gordon 2

Senior Member
#7
Churches of all denominations change from their beginnings to some extent. More than others as I can't see the Baptists ever getting rid of baptizing.
Some Churches do have women preachers that never had them in the past.

Getting back to the OP, I wonder if if has something to do with some of the child abuse cases? It could be the Pope figures they are losing out on a lot of very qualified clergy.
I think that the catholic celibate clergy has been disengaging from the church long before the child abuse cases came to light. The disengagement started in the 1960s and was on full swing in the 70s.

I don't expect that many married or celibate candidates, nor their families, will jump at the call to the clergy any time soon. In other words I don't think many married candidates will suddenly appear on the scene.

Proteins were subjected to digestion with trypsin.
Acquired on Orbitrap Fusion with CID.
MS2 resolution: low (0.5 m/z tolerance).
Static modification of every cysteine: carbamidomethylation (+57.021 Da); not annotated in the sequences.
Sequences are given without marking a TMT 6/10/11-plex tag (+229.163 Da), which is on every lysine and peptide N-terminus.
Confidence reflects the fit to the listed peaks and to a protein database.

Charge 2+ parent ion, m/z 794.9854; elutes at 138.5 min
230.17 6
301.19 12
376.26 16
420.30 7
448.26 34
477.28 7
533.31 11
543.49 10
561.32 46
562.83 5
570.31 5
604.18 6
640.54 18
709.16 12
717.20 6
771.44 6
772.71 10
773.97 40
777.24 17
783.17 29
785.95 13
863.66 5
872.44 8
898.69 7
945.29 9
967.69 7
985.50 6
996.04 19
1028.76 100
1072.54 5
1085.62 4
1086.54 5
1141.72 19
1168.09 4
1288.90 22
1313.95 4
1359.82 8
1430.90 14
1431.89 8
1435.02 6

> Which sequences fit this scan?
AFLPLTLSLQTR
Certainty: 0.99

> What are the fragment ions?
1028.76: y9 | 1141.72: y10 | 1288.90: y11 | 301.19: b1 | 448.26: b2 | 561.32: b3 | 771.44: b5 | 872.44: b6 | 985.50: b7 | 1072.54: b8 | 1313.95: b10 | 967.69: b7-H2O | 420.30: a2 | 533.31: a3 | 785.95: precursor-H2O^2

The parents of today are more guarded than in the past regards the promotion of the ministry to their children for many reasons. I think that for those parents who are in Christ, they see a real risk that being clergy today is casting individuals into a life of complexity and frustrations which some come out of with injured spirits --- to the point of being worse off when they walk out then when they went in.

Paul's model for the clergy in 2 Timothy is interesting in that it counters spirit injuring worldly lust. Secularism today does the same thing. Both models ( the covenant with God model) and the secularism ( covenant with reason and science model) have the greater good as the focus to action. And each views the other's model to be error. As far as the church is concerned the powers and the principalities have changed perhaps... It is not uncommon today that people ( believers) believe that the works of faith don't need the church any longer... to appreciate the motivations for such works or to perform them. The risk however is that these works might be seen to testify to man himself, that through his wits alone and without God that man is on a level foundation.